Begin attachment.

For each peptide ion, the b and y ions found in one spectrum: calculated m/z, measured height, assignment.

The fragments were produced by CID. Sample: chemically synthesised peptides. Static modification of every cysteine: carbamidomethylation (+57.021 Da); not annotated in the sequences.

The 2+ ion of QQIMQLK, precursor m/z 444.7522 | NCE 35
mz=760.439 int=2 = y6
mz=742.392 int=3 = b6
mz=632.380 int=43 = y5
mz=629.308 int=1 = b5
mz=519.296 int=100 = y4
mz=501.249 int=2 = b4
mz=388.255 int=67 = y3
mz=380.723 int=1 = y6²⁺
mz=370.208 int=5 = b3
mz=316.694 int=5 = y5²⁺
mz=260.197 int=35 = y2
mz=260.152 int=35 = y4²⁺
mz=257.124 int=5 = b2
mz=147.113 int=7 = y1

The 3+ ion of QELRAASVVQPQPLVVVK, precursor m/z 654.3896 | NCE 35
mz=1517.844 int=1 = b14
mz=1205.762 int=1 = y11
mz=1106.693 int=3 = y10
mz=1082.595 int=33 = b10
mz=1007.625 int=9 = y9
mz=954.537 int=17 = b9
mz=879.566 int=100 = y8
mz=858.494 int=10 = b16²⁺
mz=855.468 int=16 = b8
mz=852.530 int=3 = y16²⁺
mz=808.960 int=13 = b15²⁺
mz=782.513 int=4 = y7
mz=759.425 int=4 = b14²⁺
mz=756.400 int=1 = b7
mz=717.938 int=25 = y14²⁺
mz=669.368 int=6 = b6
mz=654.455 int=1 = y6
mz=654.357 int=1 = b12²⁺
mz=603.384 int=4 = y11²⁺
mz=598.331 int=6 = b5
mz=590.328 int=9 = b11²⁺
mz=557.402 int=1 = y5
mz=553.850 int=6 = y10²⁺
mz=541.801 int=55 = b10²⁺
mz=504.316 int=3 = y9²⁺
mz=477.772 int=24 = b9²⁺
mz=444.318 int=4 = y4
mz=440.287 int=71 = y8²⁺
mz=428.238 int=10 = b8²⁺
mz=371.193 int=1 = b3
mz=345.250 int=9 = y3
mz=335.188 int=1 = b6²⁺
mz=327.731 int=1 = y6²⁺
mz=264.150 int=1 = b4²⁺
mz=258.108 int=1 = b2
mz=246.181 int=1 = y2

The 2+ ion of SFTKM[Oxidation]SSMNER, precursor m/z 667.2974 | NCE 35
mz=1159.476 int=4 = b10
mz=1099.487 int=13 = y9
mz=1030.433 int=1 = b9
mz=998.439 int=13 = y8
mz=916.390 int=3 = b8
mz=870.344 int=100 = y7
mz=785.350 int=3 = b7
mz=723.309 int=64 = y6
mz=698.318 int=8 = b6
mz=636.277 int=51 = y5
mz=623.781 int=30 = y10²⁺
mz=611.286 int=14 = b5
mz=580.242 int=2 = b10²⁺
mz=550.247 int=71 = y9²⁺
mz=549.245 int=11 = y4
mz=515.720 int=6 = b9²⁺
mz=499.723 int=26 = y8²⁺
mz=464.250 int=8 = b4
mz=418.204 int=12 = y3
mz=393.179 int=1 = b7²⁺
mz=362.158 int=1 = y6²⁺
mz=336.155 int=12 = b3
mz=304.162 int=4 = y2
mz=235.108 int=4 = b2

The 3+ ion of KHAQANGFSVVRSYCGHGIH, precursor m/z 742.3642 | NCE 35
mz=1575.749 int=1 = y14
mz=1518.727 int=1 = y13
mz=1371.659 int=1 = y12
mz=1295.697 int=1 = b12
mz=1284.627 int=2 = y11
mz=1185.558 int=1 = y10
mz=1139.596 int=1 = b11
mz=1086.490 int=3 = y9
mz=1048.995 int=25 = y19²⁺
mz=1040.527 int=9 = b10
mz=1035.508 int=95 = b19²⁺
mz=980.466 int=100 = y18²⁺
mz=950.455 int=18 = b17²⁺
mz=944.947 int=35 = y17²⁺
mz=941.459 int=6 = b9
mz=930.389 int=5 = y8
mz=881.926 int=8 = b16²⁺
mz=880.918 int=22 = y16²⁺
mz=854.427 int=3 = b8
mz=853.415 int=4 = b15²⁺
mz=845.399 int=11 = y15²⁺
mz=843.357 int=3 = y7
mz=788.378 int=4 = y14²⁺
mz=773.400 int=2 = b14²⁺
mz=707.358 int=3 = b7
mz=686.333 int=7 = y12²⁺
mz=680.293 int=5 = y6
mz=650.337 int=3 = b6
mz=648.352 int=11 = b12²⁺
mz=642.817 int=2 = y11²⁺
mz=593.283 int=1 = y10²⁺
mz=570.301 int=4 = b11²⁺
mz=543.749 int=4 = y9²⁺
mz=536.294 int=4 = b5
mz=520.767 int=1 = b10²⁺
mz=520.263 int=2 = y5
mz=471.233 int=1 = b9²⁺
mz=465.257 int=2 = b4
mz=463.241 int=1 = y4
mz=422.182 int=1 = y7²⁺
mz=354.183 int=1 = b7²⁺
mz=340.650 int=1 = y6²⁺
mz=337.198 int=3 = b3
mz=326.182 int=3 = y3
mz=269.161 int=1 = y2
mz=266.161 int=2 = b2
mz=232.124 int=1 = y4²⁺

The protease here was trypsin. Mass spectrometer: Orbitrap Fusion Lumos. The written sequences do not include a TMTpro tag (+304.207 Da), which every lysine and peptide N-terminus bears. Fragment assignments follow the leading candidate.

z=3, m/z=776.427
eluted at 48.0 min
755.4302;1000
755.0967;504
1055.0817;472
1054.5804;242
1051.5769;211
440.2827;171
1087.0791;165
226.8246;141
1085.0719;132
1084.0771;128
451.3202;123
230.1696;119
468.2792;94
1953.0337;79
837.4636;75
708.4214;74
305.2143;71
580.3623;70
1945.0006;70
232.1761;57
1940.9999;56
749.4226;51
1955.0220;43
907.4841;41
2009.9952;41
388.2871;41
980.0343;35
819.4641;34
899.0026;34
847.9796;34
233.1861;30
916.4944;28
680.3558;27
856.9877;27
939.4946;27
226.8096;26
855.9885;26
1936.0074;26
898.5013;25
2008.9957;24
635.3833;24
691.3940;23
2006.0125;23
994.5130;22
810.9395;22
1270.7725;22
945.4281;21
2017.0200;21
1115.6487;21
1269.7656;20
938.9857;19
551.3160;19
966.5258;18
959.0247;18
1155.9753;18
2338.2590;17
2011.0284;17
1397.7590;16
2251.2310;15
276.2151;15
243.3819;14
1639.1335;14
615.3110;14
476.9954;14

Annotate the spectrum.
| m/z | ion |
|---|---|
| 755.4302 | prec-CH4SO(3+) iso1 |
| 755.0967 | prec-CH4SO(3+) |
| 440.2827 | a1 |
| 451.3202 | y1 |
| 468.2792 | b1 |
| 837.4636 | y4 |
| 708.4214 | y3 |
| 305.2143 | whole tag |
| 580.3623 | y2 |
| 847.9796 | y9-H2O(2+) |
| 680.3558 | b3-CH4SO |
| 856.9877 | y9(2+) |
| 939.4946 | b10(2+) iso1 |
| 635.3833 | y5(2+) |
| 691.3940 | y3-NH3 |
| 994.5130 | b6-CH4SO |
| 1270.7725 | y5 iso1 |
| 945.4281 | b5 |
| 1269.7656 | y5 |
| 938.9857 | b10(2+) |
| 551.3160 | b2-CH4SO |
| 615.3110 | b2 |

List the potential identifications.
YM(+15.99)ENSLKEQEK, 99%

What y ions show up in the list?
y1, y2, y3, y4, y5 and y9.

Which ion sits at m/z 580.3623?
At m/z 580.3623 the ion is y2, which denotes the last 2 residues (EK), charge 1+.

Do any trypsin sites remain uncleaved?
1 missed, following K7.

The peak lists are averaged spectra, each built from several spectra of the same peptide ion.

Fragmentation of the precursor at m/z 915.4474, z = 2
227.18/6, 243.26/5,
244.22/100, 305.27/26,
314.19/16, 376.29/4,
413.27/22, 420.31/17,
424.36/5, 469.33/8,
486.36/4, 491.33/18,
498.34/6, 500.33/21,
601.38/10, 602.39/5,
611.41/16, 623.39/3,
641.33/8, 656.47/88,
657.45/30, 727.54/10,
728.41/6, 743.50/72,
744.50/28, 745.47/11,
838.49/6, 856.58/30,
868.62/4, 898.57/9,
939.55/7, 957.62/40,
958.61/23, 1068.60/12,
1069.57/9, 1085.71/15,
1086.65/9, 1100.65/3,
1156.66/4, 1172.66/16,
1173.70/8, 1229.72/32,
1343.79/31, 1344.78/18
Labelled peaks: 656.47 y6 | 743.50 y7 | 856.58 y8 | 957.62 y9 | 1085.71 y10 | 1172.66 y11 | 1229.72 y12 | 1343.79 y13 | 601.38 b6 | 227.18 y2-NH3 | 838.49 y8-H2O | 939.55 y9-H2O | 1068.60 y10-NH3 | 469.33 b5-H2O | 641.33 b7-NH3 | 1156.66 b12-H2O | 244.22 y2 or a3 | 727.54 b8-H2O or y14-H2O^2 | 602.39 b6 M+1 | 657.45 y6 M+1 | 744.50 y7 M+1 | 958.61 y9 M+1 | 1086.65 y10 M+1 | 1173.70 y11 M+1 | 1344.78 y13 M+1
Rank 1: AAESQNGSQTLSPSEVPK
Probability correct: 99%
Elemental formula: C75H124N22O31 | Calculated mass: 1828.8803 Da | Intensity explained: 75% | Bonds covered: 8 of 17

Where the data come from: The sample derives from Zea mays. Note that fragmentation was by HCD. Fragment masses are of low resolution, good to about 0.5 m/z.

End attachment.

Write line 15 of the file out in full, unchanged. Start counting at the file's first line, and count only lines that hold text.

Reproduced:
mz=260.152 int=35 = y4²⁺